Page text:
As part of Change4Life's valiant efforts to get families to eat more healthily and exercise more, they're giving out free Disney Pixar-themed activity packs with wristband timers.
You can choose between Frozen, Monsters Inc and Toy Story, although it looks like they've now run out of Big Hero 6 packs. 
The packs contain a wristband that beeps after 10 minutes, instructions, lots of cards with suggestions for 10 minute activities and stickers to put on a poster for each 'Shake Up' you complete. You can also log progress online.

My children loved getting a colourful package in the post, adore the Disney branding and have been virtually inseperable from the wristbands which look like funky digital watches.

Somehow including Disney references in activities like musical statues or "what's the time, Mr Wolf?" has made them much more attractive, and they've been competing to complete the Shake Ups and add extra stickers.

2. FREE RECORD BREAKERS LIBRARY READING CHALLENGE & POSTER

Reading challenge posters, packed with Record Breaker facts
your children will find fascinating. And repeat. Many times.
More info here and in your local library.

I know library visits sound really worthy, but my children are normally up for a trip to our local library even if only to look at the latest copy of the Beano and ogle the DVDs. 

This year's summer Record Breakers reading challenge provides an extra incentive. They're easily pleased with rewards like stickers and book marks after answering questions about library books they've read, and the accompanying poster has many fascinating facts about Guinness World Records.

My daughter got a medal and a £5 book mark handed out by the local authority after completing last year's Mythical Maze reading challenge, which made her particularly keen to participate again, and encouraged her brother to sign up for the first time.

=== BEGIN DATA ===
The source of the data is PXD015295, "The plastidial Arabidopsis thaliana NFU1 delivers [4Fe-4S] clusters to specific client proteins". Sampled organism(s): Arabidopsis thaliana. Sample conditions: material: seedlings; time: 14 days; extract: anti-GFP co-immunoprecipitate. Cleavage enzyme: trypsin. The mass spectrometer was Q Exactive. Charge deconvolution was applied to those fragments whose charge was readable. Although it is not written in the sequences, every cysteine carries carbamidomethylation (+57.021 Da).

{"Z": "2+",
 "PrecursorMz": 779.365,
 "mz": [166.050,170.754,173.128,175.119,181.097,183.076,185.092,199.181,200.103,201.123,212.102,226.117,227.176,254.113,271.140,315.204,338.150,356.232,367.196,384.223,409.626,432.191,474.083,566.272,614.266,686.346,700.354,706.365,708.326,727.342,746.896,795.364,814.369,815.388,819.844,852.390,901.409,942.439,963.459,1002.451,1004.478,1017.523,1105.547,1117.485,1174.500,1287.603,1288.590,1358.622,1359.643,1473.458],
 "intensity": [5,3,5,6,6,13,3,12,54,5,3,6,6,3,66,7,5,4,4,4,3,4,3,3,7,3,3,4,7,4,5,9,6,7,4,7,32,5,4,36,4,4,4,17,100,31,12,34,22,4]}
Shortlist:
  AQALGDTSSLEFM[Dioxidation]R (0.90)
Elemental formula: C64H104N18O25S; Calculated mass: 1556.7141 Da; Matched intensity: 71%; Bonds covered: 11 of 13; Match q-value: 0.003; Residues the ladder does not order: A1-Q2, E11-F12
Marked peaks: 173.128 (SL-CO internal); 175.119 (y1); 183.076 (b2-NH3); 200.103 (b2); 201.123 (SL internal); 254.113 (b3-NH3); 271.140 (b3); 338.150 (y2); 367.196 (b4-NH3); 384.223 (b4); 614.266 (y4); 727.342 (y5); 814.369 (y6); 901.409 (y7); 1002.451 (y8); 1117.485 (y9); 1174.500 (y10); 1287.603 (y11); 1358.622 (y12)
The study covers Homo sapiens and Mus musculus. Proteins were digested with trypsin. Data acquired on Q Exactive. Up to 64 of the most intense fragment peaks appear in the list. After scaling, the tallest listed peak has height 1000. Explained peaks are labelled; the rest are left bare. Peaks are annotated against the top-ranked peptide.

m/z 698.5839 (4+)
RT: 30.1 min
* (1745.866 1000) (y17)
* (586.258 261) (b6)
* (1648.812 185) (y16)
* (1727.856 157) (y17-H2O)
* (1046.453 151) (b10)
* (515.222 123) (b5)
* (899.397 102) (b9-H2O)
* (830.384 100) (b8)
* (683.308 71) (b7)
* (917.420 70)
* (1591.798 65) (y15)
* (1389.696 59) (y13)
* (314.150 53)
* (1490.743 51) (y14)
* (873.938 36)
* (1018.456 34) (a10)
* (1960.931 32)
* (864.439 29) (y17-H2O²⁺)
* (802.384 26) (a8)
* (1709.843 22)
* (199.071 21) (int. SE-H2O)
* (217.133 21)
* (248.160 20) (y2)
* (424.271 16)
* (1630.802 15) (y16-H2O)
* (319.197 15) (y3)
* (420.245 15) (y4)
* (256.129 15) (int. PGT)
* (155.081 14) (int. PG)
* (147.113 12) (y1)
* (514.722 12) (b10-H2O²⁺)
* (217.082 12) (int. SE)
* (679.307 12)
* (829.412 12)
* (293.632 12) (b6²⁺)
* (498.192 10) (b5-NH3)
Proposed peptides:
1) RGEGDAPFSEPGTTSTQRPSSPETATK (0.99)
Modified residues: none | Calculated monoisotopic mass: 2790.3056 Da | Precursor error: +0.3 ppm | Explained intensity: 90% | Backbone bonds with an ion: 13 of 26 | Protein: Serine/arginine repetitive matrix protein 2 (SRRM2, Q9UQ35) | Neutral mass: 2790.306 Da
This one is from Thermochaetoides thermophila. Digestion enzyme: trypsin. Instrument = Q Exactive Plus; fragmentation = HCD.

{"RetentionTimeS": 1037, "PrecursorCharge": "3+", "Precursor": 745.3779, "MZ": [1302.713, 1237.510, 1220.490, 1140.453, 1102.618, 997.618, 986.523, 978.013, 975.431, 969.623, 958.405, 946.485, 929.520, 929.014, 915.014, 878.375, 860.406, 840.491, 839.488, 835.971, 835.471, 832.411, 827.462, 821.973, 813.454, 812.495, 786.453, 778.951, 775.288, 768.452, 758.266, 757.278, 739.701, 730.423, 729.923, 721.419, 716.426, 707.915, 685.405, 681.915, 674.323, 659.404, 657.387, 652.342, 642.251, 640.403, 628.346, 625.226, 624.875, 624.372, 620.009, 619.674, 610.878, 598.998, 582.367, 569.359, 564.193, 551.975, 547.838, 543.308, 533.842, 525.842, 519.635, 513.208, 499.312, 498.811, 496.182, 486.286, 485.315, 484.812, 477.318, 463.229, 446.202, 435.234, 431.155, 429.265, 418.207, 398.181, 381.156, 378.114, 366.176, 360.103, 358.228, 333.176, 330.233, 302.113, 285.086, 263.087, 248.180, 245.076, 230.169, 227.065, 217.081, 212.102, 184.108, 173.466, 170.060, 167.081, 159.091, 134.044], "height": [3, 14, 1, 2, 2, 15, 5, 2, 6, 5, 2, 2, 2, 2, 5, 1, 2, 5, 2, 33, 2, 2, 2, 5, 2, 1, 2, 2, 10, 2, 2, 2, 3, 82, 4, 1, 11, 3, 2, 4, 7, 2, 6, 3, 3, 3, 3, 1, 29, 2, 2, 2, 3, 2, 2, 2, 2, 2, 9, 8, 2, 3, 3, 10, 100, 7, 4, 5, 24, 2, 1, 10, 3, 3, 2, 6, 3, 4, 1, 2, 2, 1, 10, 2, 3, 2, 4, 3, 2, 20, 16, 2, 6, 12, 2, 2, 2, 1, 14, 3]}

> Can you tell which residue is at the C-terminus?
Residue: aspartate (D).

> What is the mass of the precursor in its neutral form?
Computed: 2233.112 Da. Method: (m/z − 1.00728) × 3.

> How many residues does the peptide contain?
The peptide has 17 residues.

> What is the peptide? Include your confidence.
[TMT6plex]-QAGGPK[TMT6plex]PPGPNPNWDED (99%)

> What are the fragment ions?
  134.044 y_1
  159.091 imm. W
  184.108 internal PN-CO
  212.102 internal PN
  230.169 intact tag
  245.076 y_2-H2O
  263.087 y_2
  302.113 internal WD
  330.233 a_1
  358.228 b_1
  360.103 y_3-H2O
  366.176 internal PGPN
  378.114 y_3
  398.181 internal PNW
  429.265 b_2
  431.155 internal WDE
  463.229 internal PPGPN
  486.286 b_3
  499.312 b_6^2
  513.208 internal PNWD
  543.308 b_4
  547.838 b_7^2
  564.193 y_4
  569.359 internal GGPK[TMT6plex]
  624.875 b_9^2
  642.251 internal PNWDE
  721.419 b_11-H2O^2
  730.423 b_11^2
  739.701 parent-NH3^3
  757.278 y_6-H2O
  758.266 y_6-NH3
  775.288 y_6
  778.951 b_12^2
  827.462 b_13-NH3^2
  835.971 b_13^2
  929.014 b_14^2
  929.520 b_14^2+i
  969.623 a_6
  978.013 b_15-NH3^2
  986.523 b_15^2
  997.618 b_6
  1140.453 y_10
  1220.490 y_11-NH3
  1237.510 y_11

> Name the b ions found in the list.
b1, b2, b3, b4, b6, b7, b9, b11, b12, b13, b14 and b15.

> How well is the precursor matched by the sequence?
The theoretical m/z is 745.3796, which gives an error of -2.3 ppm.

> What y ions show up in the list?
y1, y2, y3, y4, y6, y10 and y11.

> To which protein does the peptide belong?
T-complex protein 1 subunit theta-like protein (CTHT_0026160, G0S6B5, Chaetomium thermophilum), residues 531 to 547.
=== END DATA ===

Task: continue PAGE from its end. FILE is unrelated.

3. FREE TENNIS SESSION

International tennis stardowm awaits, obviously.

Find a free tennis coaching session near you here: https://clubspark.lta.org.uk/OpenDays/

I've signed both children up to do a free tennis coaching session as part of the Great British Tennis Weekend on Saturday 1 and Sunday 2 August, courtesy of the Lawn Tennis Association.

There are lessons for different age groups from three-year-olds to 10-year-olds, but free play is also available if you can't face coaching.

A single half hour of a group tennis session may not set them on a direct track to Wimbledon, but it will definitely get us all out of the house. Rackets and balls are provided, so aside from any transport costs, it's a completely free activity. Bonus.

4. FREE CRAFT BOX, NORMALLY A FIVER

This is just an example box, can't claim the floorboards are mine...
Toucan Box is a subscription service that posts out craft boxes to children from 3 to 8 years old.

Currently, they're offering a free "petite" box to new customers, which would normally cost £3.95 for the box plus 98p postage. Just make sure you cancel with a week of dispatch, unless you want to continue paying for new boxes each fortnight.

The website claims the boxes contain all the materials for an "exciting activity" plus colourful instructions. The boxes are also meant to be small enough to fit through your letterbox, so you won't have to traipse to the sorting office if you're out at the library or playing tennis...

One box is completely free, but when signing up yesterday I forked out an entire pound to order a second box and avoid potential warfare. 

To get the code for a free box, you can click through from TopCashBack here and might even get £1.51 in cash back, although I'm a bit hazy on whether you will only get the cash back if you stick around and pay for further boxes. Seemed worth a try.